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Learning Not to Highlight, and Other Orientation Highlights
By Katherine Duke '05
Hello, my name is Katherine, and I am a recovering habitual highlighter. Nine years ago, when I started my first year at Amherst, I got into the habit of studying with a hot pink or neon green or fluorescent orange marker in my hand, so that I could drag it across any lines of text that struck me as particularly important. It made me feel accomplished and scholarly—I could look back through the pages and see that I had really studied. It took me several semesters and many defaced books to realize that merely changing the color of what I’d read didn’t help me very much when I went back to re-read it later, and it was especially unhelpful when I found that I’d designated three quarters of every page as “particularly important.”
If, back during my class’s Orientation, I could’ve attended the Writing Center’s panel discussion on “Aggressive Reading”—as many of this year’s new students did this past Thursday afternoon in Porter Lounge—I could’ve started my college career with the knowledge that highlighting is, in the words of Thalheimer Professor of English and Women’s and Gender Studies and Director of the Writing Center Michele Barale, “a crutch.” Merely highlighting is too passive, she said while moderating the panel; it can’t help a reader truly understand a passage or remember why it is important.
As it does every year, this year’s Orientation has provided new students with opportunities to learn about all kinds of things. There have been mini-courses on improv comedy and the Argentine tango. Students have met in Valentine with nutritionist Caren Weiner, Director of Dining Services Charlie Thompson and new executive chef Jeremy Roush to discuss their questions and concerns about meals in the dining hall. Coming up are info sessions on “Living Green at Amherst” and on volunteering with Habitat for Humanity. But I think the “Aggressive Reading” panel is the only event that might actually have helped me get better grades throughout college.
On the panel, senior philosophy major Rose Lenehan ’11 advised the first-years to “mark up everything you read” and to try to pick a balanced variety of courses each semester to avoid being overloaded with hundreds of pages of reading from every class every week. Elvis Mujic ’11 warned them that they will probably have to change some of their habits from high school and learn how to prioritize certain reading over the rest when it’s impossible to do it all. “‘Reading aggressively’ is reading with a purpose,” said Margaret Hunt, professor of history and women’s and gender studies, explaining that reading in preparation for a class discussion should be approached differently from reading in preparation for an exam, and that preparation to write a paper requires the deepest reading and most detailed note-taking. She recommended categorizing and copying bits of information into different columns and then drawing connections between the columns. Professor J.P. Baird of the psychology and neuroscience departments spoke of the particular advantages and challenges of science reading and noted that writing down information, in addition to just reading it, helps our brains to encode and store the information. He held up one of his own textbooks from his freshman year—regrettably filled with highlighting.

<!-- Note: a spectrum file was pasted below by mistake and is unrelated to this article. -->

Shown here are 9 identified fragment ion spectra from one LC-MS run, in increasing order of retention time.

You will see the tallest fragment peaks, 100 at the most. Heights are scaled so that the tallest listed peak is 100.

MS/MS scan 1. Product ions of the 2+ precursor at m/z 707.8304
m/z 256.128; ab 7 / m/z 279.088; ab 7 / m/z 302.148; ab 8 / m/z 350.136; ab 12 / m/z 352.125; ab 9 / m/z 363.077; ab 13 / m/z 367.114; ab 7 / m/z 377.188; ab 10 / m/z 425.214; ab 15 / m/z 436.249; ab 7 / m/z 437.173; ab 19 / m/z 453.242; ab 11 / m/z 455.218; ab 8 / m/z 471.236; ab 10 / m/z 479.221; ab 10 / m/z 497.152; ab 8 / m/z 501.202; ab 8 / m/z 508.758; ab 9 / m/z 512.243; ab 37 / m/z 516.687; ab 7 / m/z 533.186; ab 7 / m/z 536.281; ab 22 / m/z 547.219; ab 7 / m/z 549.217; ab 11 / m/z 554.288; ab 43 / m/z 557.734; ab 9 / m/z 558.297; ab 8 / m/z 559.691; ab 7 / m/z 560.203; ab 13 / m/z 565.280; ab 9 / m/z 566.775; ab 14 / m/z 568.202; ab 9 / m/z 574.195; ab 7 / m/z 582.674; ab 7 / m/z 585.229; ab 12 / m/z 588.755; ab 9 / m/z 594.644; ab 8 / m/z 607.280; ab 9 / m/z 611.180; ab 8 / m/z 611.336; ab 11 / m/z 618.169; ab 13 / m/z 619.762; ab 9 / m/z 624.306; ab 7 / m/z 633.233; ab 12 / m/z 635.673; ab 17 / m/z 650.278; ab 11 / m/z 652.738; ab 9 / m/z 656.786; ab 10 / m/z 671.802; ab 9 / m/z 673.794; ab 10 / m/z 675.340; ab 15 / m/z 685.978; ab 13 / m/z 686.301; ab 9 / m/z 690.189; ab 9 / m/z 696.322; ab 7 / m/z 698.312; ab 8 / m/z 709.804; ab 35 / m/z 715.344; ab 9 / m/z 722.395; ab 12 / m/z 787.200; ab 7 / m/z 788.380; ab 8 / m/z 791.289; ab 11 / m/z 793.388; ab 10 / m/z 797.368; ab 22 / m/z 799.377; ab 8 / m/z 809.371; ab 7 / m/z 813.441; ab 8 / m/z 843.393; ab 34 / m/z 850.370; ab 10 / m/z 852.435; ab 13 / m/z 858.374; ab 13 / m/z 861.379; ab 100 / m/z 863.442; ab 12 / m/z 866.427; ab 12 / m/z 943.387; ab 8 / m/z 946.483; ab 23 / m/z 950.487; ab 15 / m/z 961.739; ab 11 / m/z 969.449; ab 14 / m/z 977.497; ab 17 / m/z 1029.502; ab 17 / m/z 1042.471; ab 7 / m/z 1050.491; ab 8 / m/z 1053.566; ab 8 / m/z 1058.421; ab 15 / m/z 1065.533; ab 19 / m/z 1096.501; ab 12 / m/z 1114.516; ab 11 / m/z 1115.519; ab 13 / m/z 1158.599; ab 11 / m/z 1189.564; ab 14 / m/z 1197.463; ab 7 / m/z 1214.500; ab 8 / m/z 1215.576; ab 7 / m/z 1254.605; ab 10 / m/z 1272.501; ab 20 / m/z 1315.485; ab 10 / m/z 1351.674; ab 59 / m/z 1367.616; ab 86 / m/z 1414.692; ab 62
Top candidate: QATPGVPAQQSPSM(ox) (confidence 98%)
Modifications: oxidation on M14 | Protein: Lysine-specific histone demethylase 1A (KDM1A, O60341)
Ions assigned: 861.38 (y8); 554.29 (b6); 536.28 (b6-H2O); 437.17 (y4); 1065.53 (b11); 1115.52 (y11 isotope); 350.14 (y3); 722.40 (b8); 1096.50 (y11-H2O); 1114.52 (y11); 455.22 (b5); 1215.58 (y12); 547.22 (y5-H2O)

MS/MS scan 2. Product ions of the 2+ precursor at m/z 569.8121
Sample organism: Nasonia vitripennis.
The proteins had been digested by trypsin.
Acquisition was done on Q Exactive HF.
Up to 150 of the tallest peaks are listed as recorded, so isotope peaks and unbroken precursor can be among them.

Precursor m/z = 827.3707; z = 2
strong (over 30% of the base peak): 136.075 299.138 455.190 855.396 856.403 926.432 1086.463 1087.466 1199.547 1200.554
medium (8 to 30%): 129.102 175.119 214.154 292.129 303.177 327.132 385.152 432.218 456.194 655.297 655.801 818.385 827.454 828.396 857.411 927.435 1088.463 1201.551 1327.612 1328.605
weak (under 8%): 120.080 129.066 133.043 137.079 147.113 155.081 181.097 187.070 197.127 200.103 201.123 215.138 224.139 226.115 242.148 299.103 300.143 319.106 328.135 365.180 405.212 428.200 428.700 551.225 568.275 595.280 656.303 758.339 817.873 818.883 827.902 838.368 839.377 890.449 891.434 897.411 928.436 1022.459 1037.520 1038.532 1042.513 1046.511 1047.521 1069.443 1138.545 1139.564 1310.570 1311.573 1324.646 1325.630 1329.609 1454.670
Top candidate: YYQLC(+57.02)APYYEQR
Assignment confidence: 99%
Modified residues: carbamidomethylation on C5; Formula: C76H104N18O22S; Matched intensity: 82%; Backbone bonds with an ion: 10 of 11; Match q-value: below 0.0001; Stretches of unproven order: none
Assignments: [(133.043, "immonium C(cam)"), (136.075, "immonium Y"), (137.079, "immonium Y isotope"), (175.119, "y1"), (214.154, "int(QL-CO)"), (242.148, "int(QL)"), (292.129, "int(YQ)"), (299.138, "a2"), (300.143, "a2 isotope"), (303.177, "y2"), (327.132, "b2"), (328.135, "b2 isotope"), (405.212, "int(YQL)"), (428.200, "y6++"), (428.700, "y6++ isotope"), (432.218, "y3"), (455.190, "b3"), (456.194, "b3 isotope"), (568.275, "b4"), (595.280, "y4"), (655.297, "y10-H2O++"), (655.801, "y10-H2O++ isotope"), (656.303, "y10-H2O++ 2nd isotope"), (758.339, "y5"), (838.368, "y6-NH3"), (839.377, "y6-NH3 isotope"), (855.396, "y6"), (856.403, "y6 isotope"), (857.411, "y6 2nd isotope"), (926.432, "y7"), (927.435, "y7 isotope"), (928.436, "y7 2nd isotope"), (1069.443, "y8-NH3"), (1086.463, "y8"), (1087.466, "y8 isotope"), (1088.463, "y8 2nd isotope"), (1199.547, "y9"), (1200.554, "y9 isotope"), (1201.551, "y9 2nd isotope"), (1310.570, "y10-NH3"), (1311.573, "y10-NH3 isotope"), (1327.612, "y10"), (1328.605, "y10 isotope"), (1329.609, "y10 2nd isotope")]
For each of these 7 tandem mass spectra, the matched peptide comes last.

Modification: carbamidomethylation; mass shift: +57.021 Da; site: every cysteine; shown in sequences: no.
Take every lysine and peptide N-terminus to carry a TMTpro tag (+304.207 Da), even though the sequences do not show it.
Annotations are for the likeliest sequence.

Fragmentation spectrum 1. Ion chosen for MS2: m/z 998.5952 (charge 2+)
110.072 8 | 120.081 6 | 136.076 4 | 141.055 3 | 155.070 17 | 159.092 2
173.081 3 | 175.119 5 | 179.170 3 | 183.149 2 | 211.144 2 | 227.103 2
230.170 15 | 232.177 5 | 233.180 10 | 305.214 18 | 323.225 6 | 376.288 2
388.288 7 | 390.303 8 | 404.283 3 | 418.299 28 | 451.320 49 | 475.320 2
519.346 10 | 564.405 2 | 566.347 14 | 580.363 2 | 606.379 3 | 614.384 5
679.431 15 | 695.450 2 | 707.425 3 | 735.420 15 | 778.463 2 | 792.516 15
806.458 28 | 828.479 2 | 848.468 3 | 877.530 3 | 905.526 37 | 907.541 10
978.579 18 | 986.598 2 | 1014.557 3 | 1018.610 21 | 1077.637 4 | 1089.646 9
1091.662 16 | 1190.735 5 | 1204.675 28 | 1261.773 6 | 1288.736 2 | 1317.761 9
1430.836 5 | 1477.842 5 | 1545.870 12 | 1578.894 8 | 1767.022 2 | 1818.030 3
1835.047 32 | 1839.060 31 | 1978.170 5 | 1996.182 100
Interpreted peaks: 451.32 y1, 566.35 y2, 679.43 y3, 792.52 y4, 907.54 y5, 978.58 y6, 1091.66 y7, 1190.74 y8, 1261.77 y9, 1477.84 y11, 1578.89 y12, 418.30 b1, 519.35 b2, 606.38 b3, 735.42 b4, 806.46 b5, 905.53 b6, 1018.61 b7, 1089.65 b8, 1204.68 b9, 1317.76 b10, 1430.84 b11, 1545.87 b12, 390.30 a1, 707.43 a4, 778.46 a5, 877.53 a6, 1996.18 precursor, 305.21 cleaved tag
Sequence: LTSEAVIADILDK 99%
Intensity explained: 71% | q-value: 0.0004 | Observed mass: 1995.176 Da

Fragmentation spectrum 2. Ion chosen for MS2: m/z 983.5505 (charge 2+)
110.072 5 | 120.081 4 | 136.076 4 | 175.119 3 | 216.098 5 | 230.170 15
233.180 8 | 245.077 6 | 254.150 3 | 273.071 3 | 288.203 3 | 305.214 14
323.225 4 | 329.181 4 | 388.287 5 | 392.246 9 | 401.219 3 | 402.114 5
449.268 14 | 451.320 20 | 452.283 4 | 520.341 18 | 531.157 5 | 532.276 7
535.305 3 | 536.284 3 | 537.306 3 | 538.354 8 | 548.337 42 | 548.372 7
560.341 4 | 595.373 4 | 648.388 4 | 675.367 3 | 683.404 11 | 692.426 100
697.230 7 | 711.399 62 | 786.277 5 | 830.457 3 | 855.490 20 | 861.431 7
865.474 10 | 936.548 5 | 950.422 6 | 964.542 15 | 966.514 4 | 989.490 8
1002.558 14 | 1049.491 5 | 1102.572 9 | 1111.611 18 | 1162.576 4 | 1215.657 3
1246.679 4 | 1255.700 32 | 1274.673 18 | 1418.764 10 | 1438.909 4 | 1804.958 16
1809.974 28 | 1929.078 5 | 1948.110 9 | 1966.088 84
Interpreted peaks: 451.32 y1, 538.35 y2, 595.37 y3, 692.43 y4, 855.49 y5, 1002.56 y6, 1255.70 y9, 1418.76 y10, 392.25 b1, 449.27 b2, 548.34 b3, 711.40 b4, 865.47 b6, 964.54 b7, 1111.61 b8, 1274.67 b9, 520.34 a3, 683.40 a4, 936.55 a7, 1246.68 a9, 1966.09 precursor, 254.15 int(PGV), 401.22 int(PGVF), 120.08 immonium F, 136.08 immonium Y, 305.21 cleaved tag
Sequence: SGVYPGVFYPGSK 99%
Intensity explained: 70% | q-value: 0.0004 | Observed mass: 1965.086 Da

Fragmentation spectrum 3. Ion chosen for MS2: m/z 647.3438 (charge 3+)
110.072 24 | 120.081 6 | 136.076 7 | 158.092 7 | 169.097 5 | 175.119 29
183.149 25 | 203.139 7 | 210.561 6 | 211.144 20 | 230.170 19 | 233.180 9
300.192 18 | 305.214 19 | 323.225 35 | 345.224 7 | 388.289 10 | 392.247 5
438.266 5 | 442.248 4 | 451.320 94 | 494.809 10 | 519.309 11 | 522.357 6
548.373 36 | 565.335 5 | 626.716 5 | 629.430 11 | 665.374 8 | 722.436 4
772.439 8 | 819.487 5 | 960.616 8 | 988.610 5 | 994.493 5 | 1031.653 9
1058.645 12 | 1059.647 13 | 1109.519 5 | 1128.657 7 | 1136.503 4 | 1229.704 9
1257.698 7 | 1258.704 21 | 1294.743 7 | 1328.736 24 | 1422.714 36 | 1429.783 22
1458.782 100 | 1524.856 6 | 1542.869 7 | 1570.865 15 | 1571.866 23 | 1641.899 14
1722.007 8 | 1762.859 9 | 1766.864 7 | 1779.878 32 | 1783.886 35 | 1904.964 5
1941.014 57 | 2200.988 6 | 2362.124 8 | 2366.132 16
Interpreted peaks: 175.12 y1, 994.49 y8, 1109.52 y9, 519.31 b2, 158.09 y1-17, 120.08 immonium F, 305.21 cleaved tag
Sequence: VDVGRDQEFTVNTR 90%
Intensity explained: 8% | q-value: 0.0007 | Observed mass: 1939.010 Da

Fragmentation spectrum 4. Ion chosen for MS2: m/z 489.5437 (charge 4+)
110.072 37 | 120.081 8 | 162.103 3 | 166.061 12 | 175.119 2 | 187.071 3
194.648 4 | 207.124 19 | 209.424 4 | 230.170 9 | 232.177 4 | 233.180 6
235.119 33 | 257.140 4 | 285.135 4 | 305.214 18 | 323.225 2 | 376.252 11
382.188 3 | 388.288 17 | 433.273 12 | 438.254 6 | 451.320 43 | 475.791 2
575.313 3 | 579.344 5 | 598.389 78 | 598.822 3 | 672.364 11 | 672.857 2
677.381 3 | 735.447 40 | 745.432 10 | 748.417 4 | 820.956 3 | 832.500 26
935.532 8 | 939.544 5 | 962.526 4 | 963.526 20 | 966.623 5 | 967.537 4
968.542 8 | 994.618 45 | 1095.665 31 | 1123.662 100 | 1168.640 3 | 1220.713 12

“I, too, was a serial highlighter,” confessed Assistant Professor of Russian Boris Wolfson. “Uggh, it still hurts.” Wolfson pointed out a few lessons that all readers can learn from the experiences of students who are struggling to master foreign languages, as well as from the ways in which youngsters (such as his own child) learn to read in the first place.
Barale brought up the importance of finding the right locations for reading, where one can be free from distractions but not so comfortable as to fall asleep. And if “your butt begins to hurt after a while,” said Wolfson, “that’s a sign that you’ve been reading too much.” It’s a good idea to take breaks and move around every so often.
During the question-and-answer period, a transfer student raised her hand. “I was really excited to come to this panel, because I thought it was going to be [about] how to skim entire textbooks,” she said, prompting laughs all around. “It’s kind of distressing that reading is this painful for everyone.”
“Reading is not a smooth experience,” Hunt acknowledged. “It’s an experience punctuated by moments when you have to really push yourself.”
Baird agreed: “Reading is a craft.”
Barale adjourned the discussion by welcoming the students to “the life of the mind”—to years of passionate struggle with words and ideas. “The life of the mind is hell!” Hunt declared, but she was smiling.